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Monday, 12 May 2014

Chora Church Mosaics

Chora Church's Amazing Mosaics

Chora Church Mosaics: Jesus feeding the people
Ribbed Roof Holds Mosaics Better
The 4th century Chora Church is draped with amazing mosaics covering every cm (inch) of both walls and ceilings. Glorious gold permeates all the panoramic panels. The mosaics are in amazing shape considering the earthquakes and their age – they are nearly 700 years old.  The mosaics are in notably better condition than at Hagia Sophia plus they are much closer to you because of the lower vaults. 
The earliest known examples of mosaics were found at temples in Mesopotamia, dating to the third millennium BC.  The first glazed tiles were found in Persia dating from around 1500 BC. Most mosaics are made of small, flat, roughly square, pieces of stone or glass of different colours, known as tesserae (Latin for cube). There is no grout between the tesserae.  That would decrease the light reflection.    
Mosaic of Theodore Metochites presenting a model of his church to enthroned Christ
Benefactors always like to get into the picture
Most of the current building dates from 1081.  Virtually all of the interior decoration dates between 1315 and 1321 and was funded by Theodore Metochites, auditor of the treasury.  He was also a poet and patron of the arts.  A panel over the doorway to the inner narthex (hall) depicts Theodore Metochites in his full dress robes offering a model of Chora Church to the enthroned figure of Christ holding a book of gospels.  This follows the Byzantine convention of depicting an architectural donation.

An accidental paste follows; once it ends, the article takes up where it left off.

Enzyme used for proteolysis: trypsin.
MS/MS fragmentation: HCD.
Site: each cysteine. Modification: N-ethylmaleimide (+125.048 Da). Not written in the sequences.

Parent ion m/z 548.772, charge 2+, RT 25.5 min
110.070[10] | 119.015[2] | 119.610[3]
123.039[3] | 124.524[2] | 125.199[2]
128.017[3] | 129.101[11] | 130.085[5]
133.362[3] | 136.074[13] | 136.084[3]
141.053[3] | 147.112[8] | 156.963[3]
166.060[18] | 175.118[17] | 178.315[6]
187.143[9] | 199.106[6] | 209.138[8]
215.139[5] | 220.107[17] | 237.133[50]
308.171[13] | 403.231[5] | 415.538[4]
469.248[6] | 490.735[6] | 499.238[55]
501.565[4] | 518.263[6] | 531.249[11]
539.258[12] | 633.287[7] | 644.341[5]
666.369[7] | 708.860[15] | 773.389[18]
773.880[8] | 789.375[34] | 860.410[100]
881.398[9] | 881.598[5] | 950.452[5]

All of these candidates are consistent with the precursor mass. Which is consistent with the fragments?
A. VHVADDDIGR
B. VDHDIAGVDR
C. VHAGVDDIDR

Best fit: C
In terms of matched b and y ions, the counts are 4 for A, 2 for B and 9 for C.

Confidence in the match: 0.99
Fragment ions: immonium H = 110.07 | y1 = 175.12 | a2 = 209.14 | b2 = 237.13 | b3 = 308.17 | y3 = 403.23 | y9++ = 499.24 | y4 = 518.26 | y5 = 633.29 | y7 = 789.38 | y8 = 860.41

Chora Mosaic of St. Paul
Can't you just Feel the Robes
Mosaics is one of the most important aspects of Byzantine art and architecture with its emphasis on rich decoration and colour.  The gold is gold leaf sandwiched between two layers of clear glass.  The extensive use of gold evoked the spiritual splendour of the Kingdom of God. 

However, it had the additional benefit of increasing light refraction and illumination in an otherwise dark church.  Also, the tesserae were set at slight angles to the wall, so that they caught the light in different ways. 

I am not going to provide endless lists of panels and figures that's another way to get museumed out.  For an animated description, read the Boundless web page on The Chora Church in Constantinople.
Because of the decline in the power and wealth of the Byzantine Empire, frescoes were used in the Parecclesion.  This side mortuary chapel ends with one of the most important and dramatic art works. 

Anastasis fresco: Christ freeing Adam and Eve
What? 3D and Movement in the Gothic Art 
The Anastasis (Greek for resurrection) depicts Jesus descending to hell, having defeated Satan (in chains below his feet), and raising Adam and Eve from the dead.  His feet positioning and the flying figures of Adam and Eve give a dramatic sense of movement and force not found in earlier mosaics. 

Note that the figures in the fresco are interacting with one another. This is in contrast to early Byzantine and Gothic art where figures are static and always forward facing.  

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